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NOVATERRA and COPPEREPLACE: a more sustainable agriculture

NOVATERRA and COPPEREPLACE: a more sustainable agriculture

Sogrape has always respected the places where it operates and seeks to use solutions that minimise the negative impact on the environment. Two different projects, but with the same goal of paving the way for increasingly sustainable agriculture, are examples of this.


Over four years, the NOVATERRA project aims to create a more comprehensive approach to the future of agricultural activity. The project aims to reduce environmental pollution, prevent damage to biodiversity and improve the economic viability of Mediterranean farmers through the use of precision agriculture, robotics, new natural protection products and integrated soil and crop management strategies. Sogrape is the only Portuguese wine company in the project consortium. The overall aim of the project is to ensure food security and access to a healthy diet for a growing population, without neglecting the directives and priorities of the European Union regarding the sustainable use of pesticides.

NOVATERRA will also improve the level of training of farmers involved in the two main agricultural productions in the Mediterranean region, thus helping to reduce educational inequalities between farmers in northern and southern Europe. A practical and integrative approach is proposed, based on case studies with multivariate analysis on the use of innovative biopesticides, adjuvants and formulations, optimised smart farming techniques, robotics, new soil management strategies and the assessment of functional biodiversity.


The second project in which Sogrape played a key role is called COPPEREPLACE, which aimed to reduce the use of copper in the vineyard. Despite being an essential nutrient for humans, excessive use of copper can cause serious environmental problems. The use of copper has been increasingly restricted by regulations to limit impacts on the environment and human health (mainly due to accumulation in the soil caused by continued use), and its use needs to be managed on the basis of the principles of sustainable production, which combines minimal environmental impact with the economic viability of the farm. The overall aim of the project was to test and implement new products and effective strategies that reduce or replace the use of copper in vineyards, eliminate copper accumulated in the soil in order to promote soil health, and create an economical and ecological viticulture management system by limiting the use of this element, which is only toxic when in excess. Different alternative products were compared to the use of copper in terms of their effectiveness in controlling vine diseases and the level of environmental impact.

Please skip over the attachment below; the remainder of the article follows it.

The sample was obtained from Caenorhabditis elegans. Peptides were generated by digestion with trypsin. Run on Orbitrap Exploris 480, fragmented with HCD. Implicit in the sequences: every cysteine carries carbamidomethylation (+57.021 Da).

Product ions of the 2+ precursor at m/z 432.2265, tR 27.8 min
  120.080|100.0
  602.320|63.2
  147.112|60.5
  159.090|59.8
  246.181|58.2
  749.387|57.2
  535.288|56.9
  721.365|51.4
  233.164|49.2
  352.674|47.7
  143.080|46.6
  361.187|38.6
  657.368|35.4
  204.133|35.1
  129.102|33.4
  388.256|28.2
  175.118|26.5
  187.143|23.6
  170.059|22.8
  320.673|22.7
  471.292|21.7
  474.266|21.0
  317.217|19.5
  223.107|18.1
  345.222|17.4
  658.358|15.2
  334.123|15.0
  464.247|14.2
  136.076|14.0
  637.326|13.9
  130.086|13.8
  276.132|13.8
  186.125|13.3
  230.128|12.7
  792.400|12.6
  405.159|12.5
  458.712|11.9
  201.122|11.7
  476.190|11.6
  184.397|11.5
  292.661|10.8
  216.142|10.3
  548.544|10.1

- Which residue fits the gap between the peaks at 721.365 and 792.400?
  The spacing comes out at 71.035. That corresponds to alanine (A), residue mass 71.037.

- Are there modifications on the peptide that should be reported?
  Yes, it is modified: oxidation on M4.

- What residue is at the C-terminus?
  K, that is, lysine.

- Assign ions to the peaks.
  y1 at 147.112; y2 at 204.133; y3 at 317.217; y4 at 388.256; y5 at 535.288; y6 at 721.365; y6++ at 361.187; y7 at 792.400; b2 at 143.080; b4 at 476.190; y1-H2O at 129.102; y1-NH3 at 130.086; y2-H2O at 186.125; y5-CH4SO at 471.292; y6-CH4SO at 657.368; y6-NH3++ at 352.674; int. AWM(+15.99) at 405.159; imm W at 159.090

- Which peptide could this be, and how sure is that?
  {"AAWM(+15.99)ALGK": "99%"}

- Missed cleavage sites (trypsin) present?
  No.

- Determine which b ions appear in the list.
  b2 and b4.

Techniques for identifying vulnerable soils were also tested and strategies for recovering copper-contaminated soils were evaluated. All the techniques were combined into an integrated vineyard protection strategy that was applied in field tests in vineyards in Portugal, Spain and France, under the coordination of Sogrape, within the scope of organic and integrated production methods. The results were presented and demonstrated publicly and widely to the entire wine-growing community in these countries, as well as proposed contributions to the creation of effective and scientifically-supported policies, in line with the objectives of the European Union and the national authorities of the South-West Europe region.

A European conference on solutions to the issue of copper in viticulture is in preparation.